It won’t be surprising to see hotel brands commit to using online review sites as their primary guest-satisfaction tool. We are living in an era of personalization, and reviews are a primary resource for consumers. Getting a handle on weeding out bogus reviews is an essential next step, but it is clear that online review sites have a direct impact on consumers’ behaviors, which leads to a direct impact on hoteliers’ bottom lines.
Google, Apple everywhere
Google Hotel Finder made its debut during 2011 and while it hasn’t yet had a dramatic effect one way or the other on hotels, it has the potential to be a formidable driver of bookings for hotels as soon as late 2012. Next up is Apple’s iTravel travel check-in application, which is supposed to be launched during the next 12 months. With an integrated experience between devices so vital, will it be Apple that sets the standard?
Getting a handle on costs
The biggest complaint I hear from hoteliers is the inability to plan ahead. 2012 will provide no relief in that regard. With the skyrocketing costs of personnel, insurance, utilities, OTA commissions and just about everything else under the sun, hotel owners are searching frantically for ways to keep costs in check. Good luck with that. With a presidential election looming in November, U.S. hoteliers can expect nothing but hot air from both sides of the aisle and little regard to the needs of business owners.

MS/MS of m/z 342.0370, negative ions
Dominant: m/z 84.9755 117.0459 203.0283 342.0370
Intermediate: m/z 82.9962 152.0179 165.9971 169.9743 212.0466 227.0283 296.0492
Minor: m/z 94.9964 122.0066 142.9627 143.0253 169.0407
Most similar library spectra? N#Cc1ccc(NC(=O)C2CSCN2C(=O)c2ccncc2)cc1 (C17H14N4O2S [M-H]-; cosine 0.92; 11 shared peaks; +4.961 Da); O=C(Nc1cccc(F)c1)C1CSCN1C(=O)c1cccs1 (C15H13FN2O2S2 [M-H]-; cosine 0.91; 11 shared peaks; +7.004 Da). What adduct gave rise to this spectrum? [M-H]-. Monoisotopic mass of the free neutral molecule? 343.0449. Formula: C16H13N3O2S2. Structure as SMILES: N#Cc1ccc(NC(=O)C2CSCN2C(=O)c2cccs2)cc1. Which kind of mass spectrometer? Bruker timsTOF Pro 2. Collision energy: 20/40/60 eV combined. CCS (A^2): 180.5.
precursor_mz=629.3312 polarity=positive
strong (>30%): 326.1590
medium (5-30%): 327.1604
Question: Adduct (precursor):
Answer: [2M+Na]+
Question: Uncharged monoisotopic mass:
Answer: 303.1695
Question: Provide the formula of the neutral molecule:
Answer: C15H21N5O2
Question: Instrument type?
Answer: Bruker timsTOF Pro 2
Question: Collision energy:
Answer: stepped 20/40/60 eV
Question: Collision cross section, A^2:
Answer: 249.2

And finally, Web-sters come of age
2012 marks the 18th anniversary of the launch of the World Wide Web. That means all of the children born that year become bona fide consumers—they are the true Web generation as they’ve known nothing but “dot-com” their whole lives. Good for hoteliers? Not if they don’t have a clue on how to market or deliver the message.
All in all, I expect the hotel industry to hold its own during 2012. There will be stops and starts along the way, but the general feeling coming from hotel owners, operators and developers is that they are looking for more stability during 2012. Four years after the worst economic crisis of our time started, stability would be a good thing, wouldn’t it?